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Here is what i wanted to do in a .NET CF 3.5(C#) application

1) Check if the wireless adapter is working/active 2) Add a preferred network with the available SSID, password and other details 3) Establish connection to the preferred network

I tried using OpenNetCF.Net.NetworkInformation class, but tough luck! I'm not able to detect Wireless networks. All the networks includnig wifi and bluetooth are shown as Ethernet.

foreach (var networkInterface in NetworkInterface.GetAllNetworkInterfaces())
{
    if (networkInterface is WirelessNetworkInterface)
        MessageBox.Show("Found a WirelessNetworkInterface");
    else if (networkInterface is WirelessZeroConfigNetworkInterface)
        MessageBox.Show("Found a WirelessZeroConfigNetworkInterface");
    else
        MessageBox.Show("Ethernet??");
}

The problem I'm facing is discussed here http://community.opennetcf.com/forums/t/11099.aspx. But there are no solutions.

Are there any .NET CF APIs that allow me to interact with Wifi?

share|improve this question
up vote 3 down vote accepted

You're misunderstanding. It is listing, as the name implies, all network interfaces. Bluetooth and Wifi (and even RNDIS USB connections) are all network interfaces and therefore will be enumerated. Basically, under the hood this is just asking NDIS to tell us all of the interfaces it knows about.

While it is iterating, it does two things. First, it asks WZC if it knows about the interface (i.e. if the interface's driver registered with WZC). If it does, then we know it's a WZC-compliant wireless dvice and we get some more info for it and return a WirelessZeroConfig interface.

We then ask NDIS is the driver for the device reported itself as wireless. If it did, we then get the NDIS info for wireless and return a Wireless interface.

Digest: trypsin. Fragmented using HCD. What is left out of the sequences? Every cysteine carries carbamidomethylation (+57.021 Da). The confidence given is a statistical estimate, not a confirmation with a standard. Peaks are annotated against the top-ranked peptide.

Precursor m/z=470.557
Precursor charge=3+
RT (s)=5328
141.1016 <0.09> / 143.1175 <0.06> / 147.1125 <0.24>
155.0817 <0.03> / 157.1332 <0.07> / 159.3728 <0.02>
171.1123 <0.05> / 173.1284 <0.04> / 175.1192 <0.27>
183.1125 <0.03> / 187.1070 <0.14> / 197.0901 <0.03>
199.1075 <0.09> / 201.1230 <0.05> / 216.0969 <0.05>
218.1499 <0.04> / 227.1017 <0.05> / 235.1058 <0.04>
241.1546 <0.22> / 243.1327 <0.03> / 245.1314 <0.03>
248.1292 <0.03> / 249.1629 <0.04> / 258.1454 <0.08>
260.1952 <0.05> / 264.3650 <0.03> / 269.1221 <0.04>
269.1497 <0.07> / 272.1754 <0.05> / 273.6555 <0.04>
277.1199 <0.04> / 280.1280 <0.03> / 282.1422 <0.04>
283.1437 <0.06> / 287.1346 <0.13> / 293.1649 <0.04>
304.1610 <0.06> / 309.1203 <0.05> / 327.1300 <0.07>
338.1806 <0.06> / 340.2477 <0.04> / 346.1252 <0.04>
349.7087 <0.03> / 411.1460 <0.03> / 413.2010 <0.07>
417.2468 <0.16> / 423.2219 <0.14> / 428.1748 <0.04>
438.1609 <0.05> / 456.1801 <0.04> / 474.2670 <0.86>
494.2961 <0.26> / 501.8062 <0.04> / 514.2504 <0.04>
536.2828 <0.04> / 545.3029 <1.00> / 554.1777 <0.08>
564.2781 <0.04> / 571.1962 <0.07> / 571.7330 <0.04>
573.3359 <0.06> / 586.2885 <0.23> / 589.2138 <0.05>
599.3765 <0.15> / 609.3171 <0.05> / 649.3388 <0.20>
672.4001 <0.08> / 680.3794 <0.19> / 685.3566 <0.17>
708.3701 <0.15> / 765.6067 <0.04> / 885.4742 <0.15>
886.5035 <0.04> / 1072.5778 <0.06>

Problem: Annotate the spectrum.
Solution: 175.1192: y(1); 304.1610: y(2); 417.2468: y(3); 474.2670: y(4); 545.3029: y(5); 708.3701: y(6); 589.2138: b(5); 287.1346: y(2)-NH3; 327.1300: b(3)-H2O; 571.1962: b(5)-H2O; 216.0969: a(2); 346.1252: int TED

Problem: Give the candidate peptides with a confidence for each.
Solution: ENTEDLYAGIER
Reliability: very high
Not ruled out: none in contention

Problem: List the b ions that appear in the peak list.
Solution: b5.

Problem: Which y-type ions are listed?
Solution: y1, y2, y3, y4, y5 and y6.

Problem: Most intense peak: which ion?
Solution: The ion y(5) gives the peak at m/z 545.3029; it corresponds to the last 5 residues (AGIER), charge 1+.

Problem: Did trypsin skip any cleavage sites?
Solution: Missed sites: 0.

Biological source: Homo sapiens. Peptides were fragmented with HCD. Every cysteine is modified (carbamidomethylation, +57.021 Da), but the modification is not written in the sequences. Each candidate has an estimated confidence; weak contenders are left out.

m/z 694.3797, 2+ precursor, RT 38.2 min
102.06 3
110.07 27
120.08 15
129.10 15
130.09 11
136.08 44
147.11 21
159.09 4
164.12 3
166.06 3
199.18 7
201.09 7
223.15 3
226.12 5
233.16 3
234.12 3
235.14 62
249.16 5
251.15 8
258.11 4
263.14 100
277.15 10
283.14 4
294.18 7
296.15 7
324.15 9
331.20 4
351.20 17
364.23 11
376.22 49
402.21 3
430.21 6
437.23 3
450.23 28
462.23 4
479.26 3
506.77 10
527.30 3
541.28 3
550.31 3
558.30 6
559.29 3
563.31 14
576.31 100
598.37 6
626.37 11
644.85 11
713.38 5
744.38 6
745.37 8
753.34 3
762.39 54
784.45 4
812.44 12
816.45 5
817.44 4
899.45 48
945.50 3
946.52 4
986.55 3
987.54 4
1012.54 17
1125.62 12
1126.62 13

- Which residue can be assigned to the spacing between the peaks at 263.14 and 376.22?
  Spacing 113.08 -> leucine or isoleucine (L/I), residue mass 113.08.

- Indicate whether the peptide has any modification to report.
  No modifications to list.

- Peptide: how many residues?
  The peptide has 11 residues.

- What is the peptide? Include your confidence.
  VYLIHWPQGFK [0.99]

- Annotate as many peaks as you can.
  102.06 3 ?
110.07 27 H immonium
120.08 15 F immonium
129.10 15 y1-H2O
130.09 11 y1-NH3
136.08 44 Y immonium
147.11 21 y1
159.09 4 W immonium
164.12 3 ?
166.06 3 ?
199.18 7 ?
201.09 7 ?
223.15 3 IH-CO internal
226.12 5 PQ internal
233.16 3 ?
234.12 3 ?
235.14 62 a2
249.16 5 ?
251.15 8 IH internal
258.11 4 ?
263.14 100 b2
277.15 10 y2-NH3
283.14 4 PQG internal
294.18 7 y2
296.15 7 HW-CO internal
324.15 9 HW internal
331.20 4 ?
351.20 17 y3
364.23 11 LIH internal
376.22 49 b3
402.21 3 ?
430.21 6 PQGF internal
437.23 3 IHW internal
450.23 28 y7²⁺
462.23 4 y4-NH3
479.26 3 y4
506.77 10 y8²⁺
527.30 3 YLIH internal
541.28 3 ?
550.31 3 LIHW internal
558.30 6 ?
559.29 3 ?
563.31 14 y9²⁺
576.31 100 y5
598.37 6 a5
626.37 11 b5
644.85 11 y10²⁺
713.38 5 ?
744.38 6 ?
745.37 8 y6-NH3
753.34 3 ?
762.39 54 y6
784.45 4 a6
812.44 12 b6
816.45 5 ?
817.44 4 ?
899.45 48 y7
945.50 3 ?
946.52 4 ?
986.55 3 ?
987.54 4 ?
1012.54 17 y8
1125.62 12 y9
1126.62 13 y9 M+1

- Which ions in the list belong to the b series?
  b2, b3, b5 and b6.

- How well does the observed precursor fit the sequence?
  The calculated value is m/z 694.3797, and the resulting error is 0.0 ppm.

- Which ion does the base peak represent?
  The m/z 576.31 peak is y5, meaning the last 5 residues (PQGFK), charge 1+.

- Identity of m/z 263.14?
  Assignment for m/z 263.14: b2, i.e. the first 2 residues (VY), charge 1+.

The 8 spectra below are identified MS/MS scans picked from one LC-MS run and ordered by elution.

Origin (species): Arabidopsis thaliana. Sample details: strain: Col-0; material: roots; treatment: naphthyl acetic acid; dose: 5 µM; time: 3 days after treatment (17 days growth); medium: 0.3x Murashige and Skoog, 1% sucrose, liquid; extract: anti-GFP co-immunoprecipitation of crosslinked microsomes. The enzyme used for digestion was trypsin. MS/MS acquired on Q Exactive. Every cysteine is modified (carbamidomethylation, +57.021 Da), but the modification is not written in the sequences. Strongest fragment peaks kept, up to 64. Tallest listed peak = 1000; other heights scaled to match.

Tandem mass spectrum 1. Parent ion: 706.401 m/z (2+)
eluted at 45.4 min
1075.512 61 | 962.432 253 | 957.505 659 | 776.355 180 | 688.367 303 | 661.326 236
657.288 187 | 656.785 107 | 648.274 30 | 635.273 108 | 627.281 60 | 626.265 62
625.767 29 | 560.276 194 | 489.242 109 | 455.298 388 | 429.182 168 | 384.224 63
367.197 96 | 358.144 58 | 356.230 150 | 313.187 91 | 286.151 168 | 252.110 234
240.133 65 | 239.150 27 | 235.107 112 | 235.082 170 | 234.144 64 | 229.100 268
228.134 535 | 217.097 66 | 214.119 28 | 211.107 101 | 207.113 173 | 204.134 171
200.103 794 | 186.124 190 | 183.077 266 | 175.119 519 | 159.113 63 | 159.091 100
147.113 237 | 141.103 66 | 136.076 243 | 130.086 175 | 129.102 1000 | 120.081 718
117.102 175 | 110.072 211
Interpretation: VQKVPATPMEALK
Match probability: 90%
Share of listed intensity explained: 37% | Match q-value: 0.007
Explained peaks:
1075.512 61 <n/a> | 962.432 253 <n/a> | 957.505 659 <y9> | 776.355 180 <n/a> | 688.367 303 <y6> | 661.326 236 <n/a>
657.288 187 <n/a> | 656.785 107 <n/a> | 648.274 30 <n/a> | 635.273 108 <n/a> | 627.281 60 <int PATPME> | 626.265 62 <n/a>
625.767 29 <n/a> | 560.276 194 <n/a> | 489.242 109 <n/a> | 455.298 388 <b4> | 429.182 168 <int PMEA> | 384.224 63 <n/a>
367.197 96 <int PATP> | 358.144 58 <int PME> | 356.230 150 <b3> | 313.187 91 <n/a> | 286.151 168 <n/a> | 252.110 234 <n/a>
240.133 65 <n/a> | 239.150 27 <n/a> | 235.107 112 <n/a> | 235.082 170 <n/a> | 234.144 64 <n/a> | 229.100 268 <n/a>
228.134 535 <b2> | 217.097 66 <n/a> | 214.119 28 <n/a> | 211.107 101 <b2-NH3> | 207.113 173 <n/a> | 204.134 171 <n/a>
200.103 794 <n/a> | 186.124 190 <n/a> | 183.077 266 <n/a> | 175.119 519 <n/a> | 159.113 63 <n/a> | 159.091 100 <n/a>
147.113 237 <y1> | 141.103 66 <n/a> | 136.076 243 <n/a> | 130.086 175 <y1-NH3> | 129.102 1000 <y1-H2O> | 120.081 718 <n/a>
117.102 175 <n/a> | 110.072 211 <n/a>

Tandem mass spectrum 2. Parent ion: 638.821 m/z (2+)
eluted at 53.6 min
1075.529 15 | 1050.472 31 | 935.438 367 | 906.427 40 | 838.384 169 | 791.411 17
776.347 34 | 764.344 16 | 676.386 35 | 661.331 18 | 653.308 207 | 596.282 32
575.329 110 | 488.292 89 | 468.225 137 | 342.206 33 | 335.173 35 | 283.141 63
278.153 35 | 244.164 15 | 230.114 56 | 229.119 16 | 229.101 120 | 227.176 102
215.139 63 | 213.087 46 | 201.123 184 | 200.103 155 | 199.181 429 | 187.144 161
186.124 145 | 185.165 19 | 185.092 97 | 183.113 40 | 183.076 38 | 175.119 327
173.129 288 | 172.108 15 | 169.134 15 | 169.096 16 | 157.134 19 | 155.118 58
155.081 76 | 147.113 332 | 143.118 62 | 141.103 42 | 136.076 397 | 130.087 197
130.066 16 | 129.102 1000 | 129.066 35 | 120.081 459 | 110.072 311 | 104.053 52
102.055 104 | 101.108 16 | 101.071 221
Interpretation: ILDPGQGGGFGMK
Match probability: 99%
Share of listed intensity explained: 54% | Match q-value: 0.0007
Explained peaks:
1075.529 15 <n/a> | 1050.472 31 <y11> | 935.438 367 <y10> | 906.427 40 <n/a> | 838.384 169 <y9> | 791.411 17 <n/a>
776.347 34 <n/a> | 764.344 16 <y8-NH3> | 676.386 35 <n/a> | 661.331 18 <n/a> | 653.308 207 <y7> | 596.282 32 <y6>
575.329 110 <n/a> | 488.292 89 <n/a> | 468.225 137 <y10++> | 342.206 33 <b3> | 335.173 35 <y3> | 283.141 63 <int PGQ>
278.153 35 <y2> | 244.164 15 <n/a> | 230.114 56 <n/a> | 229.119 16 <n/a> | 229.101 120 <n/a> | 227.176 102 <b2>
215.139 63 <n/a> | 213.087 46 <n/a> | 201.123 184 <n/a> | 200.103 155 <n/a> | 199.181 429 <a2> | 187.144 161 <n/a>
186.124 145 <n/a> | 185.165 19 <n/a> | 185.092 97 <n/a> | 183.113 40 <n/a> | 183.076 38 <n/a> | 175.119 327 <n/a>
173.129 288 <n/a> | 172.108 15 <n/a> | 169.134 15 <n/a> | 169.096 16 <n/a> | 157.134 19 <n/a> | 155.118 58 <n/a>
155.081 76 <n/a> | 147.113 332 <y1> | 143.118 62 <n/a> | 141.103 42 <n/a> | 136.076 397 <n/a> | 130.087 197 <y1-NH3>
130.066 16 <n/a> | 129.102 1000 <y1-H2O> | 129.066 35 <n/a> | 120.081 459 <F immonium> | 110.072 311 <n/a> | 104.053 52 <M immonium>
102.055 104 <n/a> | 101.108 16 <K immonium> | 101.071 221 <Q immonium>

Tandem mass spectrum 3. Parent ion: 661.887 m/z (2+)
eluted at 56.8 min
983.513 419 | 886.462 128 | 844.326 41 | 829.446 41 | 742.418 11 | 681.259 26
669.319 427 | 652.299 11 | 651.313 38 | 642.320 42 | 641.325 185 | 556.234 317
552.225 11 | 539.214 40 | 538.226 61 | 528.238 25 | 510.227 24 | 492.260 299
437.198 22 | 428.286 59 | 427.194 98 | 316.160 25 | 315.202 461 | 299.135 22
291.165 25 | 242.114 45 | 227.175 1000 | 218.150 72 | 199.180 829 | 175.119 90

Everything else becomes a generic NetworkInterface.

So how could a wireless device show up as a generic NetworkInterface? Simple. The driver for it didn't register with WZC and also isn't reporting that it's wireless through NDIS. Our code can't detect what the driver doesn't report. This is actually somewhat common with older Cisco cards, which uses a Cico-proprietary interface for the wireless stuff. They are physically a wireless device, but since the software doesn't tell us that it is, and since we're not querying any proprietary APIs, all we can do is return the generic NDIS info for the adapter.

If you have such a device, the only recourse is to talk with the adapter OEM and see if they have an API for it that you can use.

share|improve this answer

You can use System.Net.NetworkInformation.NetworkInterface.NetworkInterfaceType = NetworkInterfaceType.Wireless80211 to detect if the adapter is a WiFi apdater.

share|improve this answer
    
Except there is no NetworkInterface class or even System.Net.NetworkInformation namespace in the Compact Framework. – ctacke Apr 21 '13 at 17:05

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